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Procurement for Porter’s 5 Forces: Part 2: Bargaining Power of Customers

Bargaining Power of Customers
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We are back with the part 2 of the series here.  So let’s begin with the group that every company wants to please the most.  The honorable customers!  If your company understands how Procurement can influence the bargaining power of its customers, then you would be pretty familiar with this.  If it doesn’t, well then you could use these arguments to make a case for the product and services strategy affecting the customer market – the well-known four Ps.  But first of all, let’s turn these four Ps around into the four Cs to help us begin with a more consumer oriented thinking – the Commodity, the Cost, the Communication and the Channel.

  • The Commodity:

Positioned at the head of the supply chain, Procurement is closely tied to the Engineering.  Making a difference to this aspect would mean adding a relevant differentiator, to the product, in line with what the Consumer wants and needs.  That’s directly tied to the strength, capability and potential of your supplier mix.  Supplier managers and category managers, hence, would become a core part of the product design strategy and help in adding a USP to the company’s offerings.

  • The Cost:

Even if your market is not all about the price wars (which are beginning to become old school strategy) the company would certainly love to increase the margins without increasing the price.  Sometimes, a high margin strategy can help the company have greater profitability per unit sales and that safeguards the business model to an extent, against the budget conscious consumer.  Every penny you save in the company becomes a penny that’s either saved by your company or by your consumer.  You either make the consumers less threatening or your price more attractive.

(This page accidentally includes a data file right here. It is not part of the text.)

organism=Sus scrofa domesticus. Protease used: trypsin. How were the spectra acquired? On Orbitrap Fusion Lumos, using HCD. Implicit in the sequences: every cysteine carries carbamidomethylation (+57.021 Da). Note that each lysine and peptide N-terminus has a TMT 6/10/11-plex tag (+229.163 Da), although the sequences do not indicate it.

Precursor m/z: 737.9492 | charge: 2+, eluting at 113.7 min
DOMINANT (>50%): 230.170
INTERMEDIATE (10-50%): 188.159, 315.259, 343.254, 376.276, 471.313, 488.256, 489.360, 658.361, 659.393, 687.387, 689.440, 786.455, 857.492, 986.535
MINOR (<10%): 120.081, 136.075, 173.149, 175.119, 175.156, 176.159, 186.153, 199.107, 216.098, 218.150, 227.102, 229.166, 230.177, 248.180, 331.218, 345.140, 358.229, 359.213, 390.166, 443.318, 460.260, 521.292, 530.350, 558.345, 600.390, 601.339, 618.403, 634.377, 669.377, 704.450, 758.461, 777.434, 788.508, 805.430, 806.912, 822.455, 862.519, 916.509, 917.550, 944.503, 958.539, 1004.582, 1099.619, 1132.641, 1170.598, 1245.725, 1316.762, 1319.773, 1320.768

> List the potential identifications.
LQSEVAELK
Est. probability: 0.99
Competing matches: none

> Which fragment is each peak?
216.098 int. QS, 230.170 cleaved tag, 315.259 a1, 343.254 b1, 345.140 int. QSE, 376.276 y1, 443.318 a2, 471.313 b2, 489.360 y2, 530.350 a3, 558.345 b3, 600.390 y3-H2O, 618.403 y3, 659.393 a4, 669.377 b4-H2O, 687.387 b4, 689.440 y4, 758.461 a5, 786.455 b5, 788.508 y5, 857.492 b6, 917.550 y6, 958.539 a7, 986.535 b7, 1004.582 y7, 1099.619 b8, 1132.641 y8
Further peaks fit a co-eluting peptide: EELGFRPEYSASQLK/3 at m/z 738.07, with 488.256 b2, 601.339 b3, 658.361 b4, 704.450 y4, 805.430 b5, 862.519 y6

• The Communication:

Your marketing teams love to splurge on initiatives and especially on those that are experimental and are to go indefinitely, well almost.  As the procurement sounding board, you can help with, say, choosing more professional design services vendors, stronger contracts and stricter delivery policies.  Hence you will be able to ensure that as marketing prepares for promotions, things don’t fall out of the plan.  Things like ensuring you got enough highway bill-board space units or newspaper pixels in the kitty for the year with best negotiated prices will greatly relieve your marketing department friends.

  • The Channel:

Channels are actually suppliers in a different garb. Efficient inventory management for your company’s chosen modes of distribution is the idea you can explore here. Whether you sell through a departmental store or a boutique, you have the glasses to look at them all as people providing services.  Performance tracking for warehouse owners, logistic services vendors and even online e-commerce sites can greatly benefit from procurement’s point-of-view.

To revisit Porters’ original work in detail and study its application for procurement, click the download button below to access the whitepaper- “Revisit Porter’s Five Forces to Unleash Procurement Innovation”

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